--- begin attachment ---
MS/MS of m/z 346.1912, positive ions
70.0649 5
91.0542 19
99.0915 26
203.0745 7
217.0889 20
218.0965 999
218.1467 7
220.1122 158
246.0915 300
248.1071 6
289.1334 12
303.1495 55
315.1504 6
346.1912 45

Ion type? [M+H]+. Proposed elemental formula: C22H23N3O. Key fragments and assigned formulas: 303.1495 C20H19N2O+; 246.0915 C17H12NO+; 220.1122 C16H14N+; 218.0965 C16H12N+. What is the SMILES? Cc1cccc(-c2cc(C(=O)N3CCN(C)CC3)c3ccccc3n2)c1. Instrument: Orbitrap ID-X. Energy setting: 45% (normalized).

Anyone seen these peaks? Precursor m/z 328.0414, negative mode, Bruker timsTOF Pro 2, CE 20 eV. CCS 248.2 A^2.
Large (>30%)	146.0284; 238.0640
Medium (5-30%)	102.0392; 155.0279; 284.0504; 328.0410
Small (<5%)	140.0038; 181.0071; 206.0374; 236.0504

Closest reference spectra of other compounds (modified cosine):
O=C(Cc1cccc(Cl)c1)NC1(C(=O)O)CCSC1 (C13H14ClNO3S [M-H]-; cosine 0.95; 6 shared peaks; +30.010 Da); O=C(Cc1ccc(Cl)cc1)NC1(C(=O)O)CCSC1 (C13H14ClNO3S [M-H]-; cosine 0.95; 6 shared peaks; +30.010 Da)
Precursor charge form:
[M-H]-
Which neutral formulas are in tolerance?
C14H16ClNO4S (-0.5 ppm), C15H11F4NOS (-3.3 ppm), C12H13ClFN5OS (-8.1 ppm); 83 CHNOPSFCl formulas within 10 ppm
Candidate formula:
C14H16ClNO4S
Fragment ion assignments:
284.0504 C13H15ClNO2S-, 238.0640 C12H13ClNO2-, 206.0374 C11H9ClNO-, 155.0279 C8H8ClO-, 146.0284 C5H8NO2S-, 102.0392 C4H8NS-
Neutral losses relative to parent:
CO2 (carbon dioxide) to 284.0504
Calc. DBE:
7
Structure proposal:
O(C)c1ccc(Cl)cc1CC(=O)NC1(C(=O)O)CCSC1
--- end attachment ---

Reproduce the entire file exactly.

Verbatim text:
MS/MS of m/z 346.1912, positive ions
70.0649 5
91.0542 19
99.0915 26
203.0745 7
217.0889 20
218.0965 999
218.1467 7
220.1122 158
246.0915 300
248.1071 6
289.1334 12
303.1495 55
315.1504 6
346.1912 45

Ion type? [M+H]+. Proposed elemental formula: C22H23N3O. Key fragments and assigned formulas: 303.1495 C20H19N2O+; 246.0915 C17H12NO+; 220.1122 C16H14N+; 218.0965 C16H12N+. What is the SMILES? Cc1cccc(-c2cc(C(=O)N3CCN(C)CC3)c3ccccc3n2)c1. Instrument: Orbitrap ID-X. Energy setting: 45% (normalized).

Anyone seen these peaks? Precursor m/z 328.0414, negative mode, Bruker timsTOF Pro 2, CE 20 eV. CCS 248.2 A^2.
Large (>30%)	146.0284; 238.0640
Medium (5-30%)	102.0392; 155.0279; 284.0504; 328.0410
Small (<5%)	140.0038; 181.0071; 206.0374; 236.0504

Closest reference spectra of other compounds (modified cosine):
O=C(Cc1cccc(Cl)c1)NC1(C(=O)O)CCSC1 (C13H14ClNO3S [M-H]-; cosine 0.95; 6 shared peaks; +30.010 Da); O=C(Cc1ccc(Cl)cc1)NC1(C(=O)O)CCSC1 (C13H14ClNO3S [M-H]-; cosine 0.95; 6 shared peaks; +30.010 Da)
Precursor charge form:
[M-H]-
Which neutral formulas are in tolerance?
C14H16ClNO4S (-0.5 ppm), C15H11F4NOS (-3.3 ppm), C12H13ClFN5OS (-8.1 ppm); 83 CHNOPSFCl formulas within 10 ppm
Candidate formula:
C14H16ClNO4S
Fragment ion assignments:
284.0504 C13H15ClNO2S-, 238.0640 C12H13ClNO2-, 206.0374 C11H9ClNO-, 155.0279 C8H8ClO-, 146.0284 C5H8NO2S-, 102.0392 C4H8NS-
Neutral losses relative to parent:
CO2 (carbon dioxide) to 284.0504
Calc. DBE:
7
Structure proposal:
O(C)c1ccc(Cl)cc1CC(=O)NC1(C(=O)O)CCSC1